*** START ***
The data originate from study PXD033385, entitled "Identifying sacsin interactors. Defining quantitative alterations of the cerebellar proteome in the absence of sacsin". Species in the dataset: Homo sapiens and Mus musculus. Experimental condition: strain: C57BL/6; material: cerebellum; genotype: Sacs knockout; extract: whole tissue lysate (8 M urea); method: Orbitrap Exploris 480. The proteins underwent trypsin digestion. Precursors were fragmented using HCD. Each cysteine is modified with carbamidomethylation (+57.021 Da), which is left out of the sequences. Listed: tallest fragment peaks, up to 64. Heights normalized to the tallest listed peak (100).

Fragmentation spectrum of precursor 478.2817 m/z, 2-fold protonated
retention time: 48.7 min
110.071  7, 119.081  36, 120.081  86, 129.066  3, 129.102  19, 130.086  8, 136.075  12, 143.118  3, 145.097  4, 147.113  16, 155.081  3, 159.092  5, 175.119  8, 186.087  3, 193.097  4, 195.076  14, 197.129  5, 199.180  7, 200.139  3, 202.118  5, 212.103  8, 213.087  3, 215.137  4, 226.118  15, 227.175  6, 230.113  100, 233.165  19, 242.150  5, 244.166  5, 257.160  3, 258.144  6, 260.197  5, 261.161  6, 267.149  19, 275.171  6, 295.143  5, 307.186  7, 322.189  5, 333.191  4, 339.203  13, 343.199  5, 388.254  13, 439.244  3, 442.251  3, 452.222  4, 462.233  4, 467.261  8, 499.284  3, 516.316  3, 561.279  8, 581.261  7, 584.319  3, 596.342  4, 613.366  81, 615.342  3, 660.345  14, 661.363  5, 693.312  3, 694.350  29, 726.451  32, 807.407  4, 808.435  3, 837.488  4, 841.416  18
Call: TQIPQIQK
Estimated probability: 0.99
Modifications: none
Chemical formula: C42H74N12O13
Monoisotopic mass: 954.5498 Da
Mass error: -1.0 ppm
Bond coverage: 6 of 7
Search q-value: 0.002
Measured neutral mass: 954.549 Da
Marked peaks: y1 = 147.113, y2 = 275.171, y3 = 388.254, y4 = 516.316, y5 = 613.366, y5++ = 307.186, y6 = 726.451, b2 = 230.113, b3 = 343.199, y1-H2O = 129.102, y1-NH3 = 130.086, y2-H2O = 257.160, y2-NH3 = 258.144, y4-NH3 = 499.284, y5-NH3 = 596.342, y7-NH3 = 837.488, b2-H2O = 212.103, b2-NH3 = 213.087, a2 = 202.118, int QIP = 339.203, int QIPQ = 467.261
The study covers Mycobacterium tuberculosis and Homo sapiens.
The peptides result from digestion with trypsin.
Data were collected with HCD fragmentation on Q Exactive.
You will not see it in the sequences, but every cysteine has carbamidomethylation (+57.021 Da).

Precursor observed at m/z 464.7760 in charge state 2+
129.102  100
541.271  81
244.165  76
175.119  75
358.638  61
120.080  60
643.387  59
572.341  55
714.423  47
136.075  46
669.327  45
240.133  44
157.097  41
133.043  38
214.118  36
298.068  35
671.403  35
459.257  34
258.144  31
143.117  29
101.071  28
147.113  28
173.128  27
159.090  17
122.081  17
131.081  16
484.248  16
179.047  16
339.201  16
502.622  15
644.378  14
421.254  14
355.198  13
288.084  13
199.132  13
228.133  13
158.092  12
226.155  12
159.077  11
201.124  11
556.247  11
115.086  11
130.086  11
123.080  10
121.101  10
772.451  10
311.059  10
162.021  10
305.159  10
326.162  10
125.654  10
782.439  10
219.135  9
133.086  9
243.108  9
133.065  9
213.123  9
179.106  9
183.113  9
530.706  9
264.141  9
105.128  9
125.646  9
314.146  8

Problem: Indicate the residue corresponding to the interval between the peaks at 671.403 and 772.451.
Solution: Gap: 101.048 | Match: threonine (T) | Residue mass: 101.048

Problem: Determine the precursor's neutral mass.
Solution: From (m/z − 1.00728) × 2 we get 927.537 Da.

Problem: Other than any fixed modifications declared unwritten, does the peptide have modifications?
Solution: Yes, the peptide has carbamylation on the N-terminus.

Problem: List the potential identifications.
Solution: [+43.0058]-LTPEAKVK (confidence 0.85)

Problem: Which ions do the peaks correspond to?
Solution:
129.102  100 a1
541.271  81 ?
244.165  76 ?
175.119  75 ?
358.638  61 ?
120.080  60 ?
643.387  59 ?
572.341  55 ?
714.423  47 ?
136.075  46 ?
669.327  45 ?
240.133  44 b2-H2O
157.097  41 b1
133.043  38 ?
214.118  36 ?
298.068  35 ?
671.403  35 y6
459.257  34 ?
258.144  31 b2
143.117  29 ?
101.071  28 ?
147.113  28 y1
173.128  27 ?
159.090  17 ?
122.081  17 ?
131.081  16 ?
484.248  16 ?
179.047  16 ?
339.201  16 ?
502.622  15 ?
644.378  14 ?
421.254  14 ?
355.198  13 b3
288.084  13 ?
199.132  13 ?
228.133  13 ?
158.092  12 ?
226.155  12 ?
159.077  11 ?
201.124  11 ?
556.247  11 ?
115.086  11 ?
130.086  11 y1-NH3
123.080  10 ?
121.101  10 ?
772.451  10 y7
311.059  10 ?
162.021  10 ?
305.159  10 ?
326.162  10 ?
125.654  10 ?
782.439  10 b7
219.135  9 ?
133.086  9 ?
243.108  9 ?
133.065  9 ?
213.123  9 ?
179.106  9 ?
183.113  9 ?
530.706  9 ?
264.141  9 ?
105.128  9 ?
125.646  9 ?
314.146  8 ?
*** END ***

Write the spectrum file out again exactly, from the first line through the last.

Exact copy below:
The data originate from study PXD033385, entitled "Identifying sacsin interactors. Defining quantitative alterations of the cerebellar proteome in the absence of sacsin". Species in the dataset: Homo sapiens and Mus musculus. Experimental condition: strain: C57BL/6; material: cerebellum; genotype: Sacs knockout; extract: whole tissue lysate (8 M urea); method: Orbitrap Exploris 480. The proteins underwent trypsin digestion. Precursors were fragmented using HCD. Each cysteine is modified with carbamidomethylation (+57.021 Da), which is left out of the sequences. Listed: tallest fragment peaks, up to 64. Heights normalized to the tallest listed peak (100).

Fragmentation spectrum of precursor 478.2817 m/z, 2-fold protonated
retention time: 48.7 min
110.071  7, 119.081  36, 120.081  86, 129.066  3, 129.102  19, 130.086  8, 136.075  12, 143.118  3, 145.097  4, 147.113  16, 155.081  3, 159.092  5, 175.119  8, 186.087  3, 193.097  4, 195.076  14, 197.129  5, 199.180  7, 200.139  3, 202.118  5, 212.103  8, 213.087  3, 215.137  4, 226.118  15, 227.175  6, 230.113  100, 233.165  19, 242.150  5, 244.166  5, 257.160  3, 258.144  6, 260.197  5, 261.161  6, 267.149  19, 275.171  6, 295.143  5, 307.186  7, 322.189  5, 333.191  4, 339.203  13, 343.199  5, 388.254  13, 439.244  3, 442.251  3, 452.222  4, 462.233  4, 467.261  8, 499.284  3, 516.316  3, 561.279  8, 581.261  7, 584.319  3, 596.342  4, 613.366  81, 615.342  3, 660.345  14, 661.363  5, 693.312  3, 694.350  29, 726.451  32, 807.407  4, 808.435  3, 837.488  4, 841.416  18
Call: TQIPQIQK
Estimated probability: 0.99
Modifications: none
Chemical formula: C42H74N12O13
Monoisotopic mass: 954.5498 Da
Mass error: -1.0 ppm
Bond coverage: 6 of 7
Search q-value: 0.002
Measured neutral mass: 954.549 Da
Marked peaks: y1 = 147.113, y2 = 275.171, y3 = 388.254, y4 = 516.316, y5 = 613.366, y5++ = 307.186, y6 = 726.451, b2 = 230.113, b3 = 343.199, y1-H2O = 129.102, y1-NH3 = 130.086, y2-H2O = 257.160, y2-NH3 = 258.144, y4-NH3 = 499.284, y5-NH3 = 596.342, y7-NH3 = 837.488, b2-H2O = 212.103, b2-NH3 = 213.087, a2 = 202.118, int QIP = 339.203, int QIPQ = 467.261
The study covers Mycobacterium tuberculosis and Homo sapiens.
The peptides result from digestion with trypsin.
Data were collected with HCD fragmentation on Q Exactive.
You will not see it in the sequences, but every cysteine has carbamidomethylation (+57.021 Da).

Precursor observed at m/z 464.7760 in charge state 2+
129.102  100
541.271  81
244.165  76
175.119  75
358.638  61
120.080  60
643.387  59
572.341  55
714.423  47
136.075  46
669.327  45
240.133  44
157.097  41
133.043  38
214.118  36
298.068  35
671.403  35
459.257  34
258.144  31
143.117  29
101.071  28
147.113  28
173.128  27
159.090  17
122.081  17
131.081  16
484.248  16
179.047  16
339.201  16
502.622  15
644.378  14
421.254  14
355.198  13
288.084  13
199.132  13
228.133  13
158.092  12
226.155  12
159.077  11
201.124  11
556.247  11
115.086  11
130.086  11
123.080  10
121.101  10
772.451  10
311.059  10
162.021  10
305.159  10
326.162  10
125.654  10
782.439  10
219.135  9
133.086  9
243.108  9
133.065  9
213.123  9
179.106  9
183.113  9
530.706  9
264.141  9
105.128  9
125.646  9
314.146  8

Problem: Indicate the residue corresponding to the interval between the peaks at 671.403 and 772.451.
Solution: Gap: 101.048 | Match: threonine (T) | Residue mass: 101.048

Problem: Determine the precursor's neutral mass.
Solution: From (m/z − 1.00728) × 2 we get 927.537 Da.

Problem: Other than any fixed modifications declared unwritten, does the peptide have modifications?
Solution: Yes, the peptide has carbamylation on the N-terminus.

Problem: List the potential identifications.
Solution: [+43.0058]-LTPEAKVK (confidence 0.85)

Problem: Which ions do the peaks correspond to?
Solution:
129.102  100 a1
541.271  81 ?
244.165  76 ?
175.119  75 ?
358.638  61 ?
120.080  60 ?
643.387  59 ?
572.341  55 ?
714.423  47 ?
136.075  46 ?
669.327  45 ?
240.133  44 b2-H2O
157.097  41 b1
133.043  38 ?
214.118  36 ?
298.068  35 ?
671.403  35 y6
459.257  34 ?
258.144  31 b2
143.117  29 ?
101.071  28 ?
147.113  28 y1
173.128  27 ?
159.090  17 ?
122.081  17 ?
131.081  16 ?
484.248  16 ?
179.047  16 ?
339.201  16 ?
502.622  15 ?
644.378  14 ?
421.254  14 ?
355.198  13 b3
288.084  13 ?
199.132  13 ?
228.133  13 ?
158.092  12 ?
226.155  12 ?
159.077  11 ?
201.124  11 ?
556.247  11 ?
115.086  11 ?
130.086  11 y1-NH3
123.080  10 ?
121.101  10 ?
772.451  10 y7
311.059  10 ?
162.021  10 ?
305.159  10 ?
326.162  10 ?
125.654  10 ?
782.439  10 b7
219.135  9 ?
133.086  9 ?
243.108  9 ?
133.065  9 ?
213.123  9 ?
179.106  9 ?
183.113  9 ?
530.706  9 ?
264.141  9 ?
105.128  9 ?
125.646  9 ?
314.146  8 ?